And now the threat has been fulfilled,
For stubbornness its doom must meet:
Thy horribly insane conceit
Thy son hath pitilessly killed.
Rise up, and bid the people go,
And compensate them for their toil,
And thereby penitential oil
Upon the wrathful waters throw.
No longer Pharaoh bars the way,
But rising in the bitter night
Their exodus will expedite
Before the dawning of the day.
His servants too with anxious mind,
And all the smitten land in woe,
Cry out for the oppressed to go,
And leave their benison behind.
To Moses, by their terror drawn,
They come, and falling at his feet,
Him with their tears and prayers entreat
To take his people and be gone.
They go, but not with flight: they rise
And march as victors from the land,
Their little children by the hand,
And everything they own and prize.
Wages withheld, arrears of old
On their demand in full are paid;
The stricken people freely lade
Them with their silver and their gold.
Egyptia’s people robbed, bereaved,
Might well look back when by the hand
Of Joseph God had, saved the land,
When famine fierce the nations grieved.
And how they since had recompensed
His people whom they should have prized,
And how with rigour exercised
Their gratitude was evidenced.
Four hundred years of tears and blood,
Four hundred years to sweat and slave,
Was the reward that Egypt gave
For an unutterable good.
Four hundred years in bondage spent,
Four hundred years to be despised,
And daily to have recognised
The cruelties men could invent.
Four hundred years in which to trace
The crazes of the autocrat,
Who with his fell advisers sat
To plan destruction to their race.
Four hundred years to feel the rod
Laid on their backs by rulers stern,
To be accursed and crushed, and learn
The patience of their fathers’ God.
To see the sun arise, and know
Their day of drudgery begun,
And at the setting of the sun
To meditate upon their woe;
To cast their offspring in the Nile,
And hide his helpless woes from sight,
Until his infant cries invite
The hunger of the crocodile.
And now from bitter bondage free,
By their almighty Saviour led,
With cloudy pillar at their head,
They take their journey to the sea.
No more shall they with terror hear
The voice of the oppressor strong,
No more shall suffer cruel wrong,
No more their flesh the lash shall fear!
Behind them lie the fields they trod
In uncompassioned wretchedness,
Behind them days of dire distress,
Before them God’s good land and God.
Of how the proud Egyptian rose,
As soon as he had heard they fled,
And after them with fury led
His warlike forces bellicose;
Of how the roaring sea was rent
In twain by mighty eastern blast,
And how they thro’ the waters passed,
Preserved by power omnipotent;
And how the whole Egyptian host
Followed in their presumptuous pride,
And how the overwhelming tide
Broke over their audacious boast;
Of how they fought against the wave
That whelmed them when afar from shore,
Of how they fell to rise no more,
From that dishonourable grave,
Of how that favoured race who were
The objects of Jehovah’s choice
Could later lift a rebel voice,
And e’en His righteous judgments dare;
And how their coward hearts declined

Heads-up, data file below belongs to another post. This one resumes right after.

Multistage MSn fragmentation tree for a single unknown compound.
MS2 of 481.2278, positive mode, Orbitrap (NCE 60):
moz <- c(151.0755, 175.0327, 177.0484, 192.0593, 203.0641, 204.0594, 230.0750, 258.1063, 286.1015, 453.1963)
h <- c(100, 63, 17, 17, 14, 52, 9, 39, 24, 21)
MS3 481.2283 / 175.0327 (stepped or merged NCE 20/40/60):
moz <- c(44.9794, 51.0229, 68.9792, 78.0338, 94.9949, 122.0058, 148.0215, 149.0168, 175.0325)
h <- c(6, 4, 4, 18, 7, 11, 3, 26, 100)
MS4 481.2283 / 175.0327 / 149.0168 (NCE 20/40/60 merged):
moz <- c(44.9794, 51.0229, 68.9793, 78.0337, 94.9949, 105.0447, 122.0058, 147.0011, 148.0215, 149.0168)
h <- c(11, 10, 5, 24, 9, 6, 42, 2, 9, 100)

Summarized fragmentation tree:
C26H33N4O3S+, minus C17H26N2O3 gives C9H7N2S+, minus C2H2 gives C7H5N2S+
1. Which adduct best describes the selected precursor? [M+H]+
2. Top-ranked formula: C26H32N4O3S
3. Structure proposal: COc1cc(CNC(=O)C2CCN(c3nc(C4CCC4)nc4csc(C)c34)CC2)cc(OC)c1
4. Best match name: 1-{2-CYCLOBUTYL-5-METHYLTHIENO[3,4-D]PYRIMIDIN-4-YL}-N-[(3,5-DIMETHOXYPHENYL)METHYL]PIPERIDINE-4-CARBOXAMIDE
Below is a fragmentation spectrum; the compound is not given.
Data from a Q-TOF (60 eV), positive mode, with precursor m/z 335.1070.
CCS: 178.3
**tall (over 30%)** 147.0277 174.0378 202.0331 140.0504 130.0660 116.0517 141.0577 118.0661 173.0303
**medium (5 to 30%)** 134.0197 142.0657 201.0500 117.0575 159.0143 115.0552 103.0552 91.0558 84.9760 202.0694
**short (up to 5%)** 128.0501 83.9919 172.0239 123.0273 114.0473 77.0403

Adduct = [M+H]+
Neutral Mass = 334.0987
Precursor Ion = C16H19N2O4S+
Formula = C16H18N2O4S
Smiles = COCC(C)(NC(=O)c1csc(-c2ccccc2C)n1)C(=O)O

Encounter with the Canaanite,
Nor understood that all their might
Was in the living God enshrined;
And how He turned them back again
To wander in the wilderness,
Till it had swallowed pitiless
The carcasses of the profane;
And how for forty years He bore
Their provocations in the waste,
Before in mercy great He placed
Their weary feet in Canaan’s shore;
And how that host He daily fed
With bread that from the heavens fell,
And how He turned into a well
The rock, that crystal rivers shed;
And how He placed them in the land,
And how from Him they turned away,
And after idols went astray,
In spite of the divine command;
And how by them His prophets true
Who sought to turn them back again
To God, were scorned, despised, and slain,
Till wrath upon their souls they drew;
And how when came to earth the Son
Who brought the living Father near,
From Him they turned away the ear,
As their progenitors had done;
And how eventually they
Him madly to a gibbet nailed,
And crowding round His cross assailed
His ears with brutal blasphemy;
And how the Romans overthrew
Their city, and their temple burned,
Thousands destroyed ere home they turned,
And captive led the residue;
And how they have been rooted up,
And scattered thro’ the nations all,
And how the world beheld their fall,
And made them drink the bitter cup;
And how the word by prophets all
Had oft been spoken in their ears,
That vagabonds on earth, their tears
Would fast for their transgressions fall;
And how that word has been fulfilled,
And what deep sorrow they have seen,
And how like vermin they have been
In every nation cursed and killed;
And how when all to pass has come
Inertia fetters heart and mind,
To light divine the eyes are blind,
To God the soul is deaf and dumb:
All this in the prophetic word
In simple sentences is told;
While years as they have onward rolled
Have shown the wisdom of the Lord.
But yet the voice of prophecy
Foretells a future for the Jew,
When falls on them the heavenly dew
In that propitious coming day.
When their Messiah shall descend,
For their unspeakable relief,
Upon the world, as comes a thief,
Their foes to fight, their woes to end.
To them as Sun of Righteousness
He shall with healing on His wings
Appear, as One whose presence brings
For every cruel wrong redress.
He comes to heal the broken heart,
To wipe the tear from every eye,
To those that ready are to die
Life everlasting to impart;
To bid the pestilence take flight,
To dissipate the darkness crass,
To bid corroding griefs to pass,
And every horror of the night;
To sit enthroned on Zion’s hill,
To make accursed war to cease,
To introduce eternal peace,
And let no man his neighbour kill.
To fill with joy the human soul,
So that in songs that never end
Immortal praises shall ascend
In life to God from pole to pole.
How could we now to Thee be dumb
When for such days our spirits wait?
Come, Lord, we cry with longing great—
The Spirit and the Bride say, COME.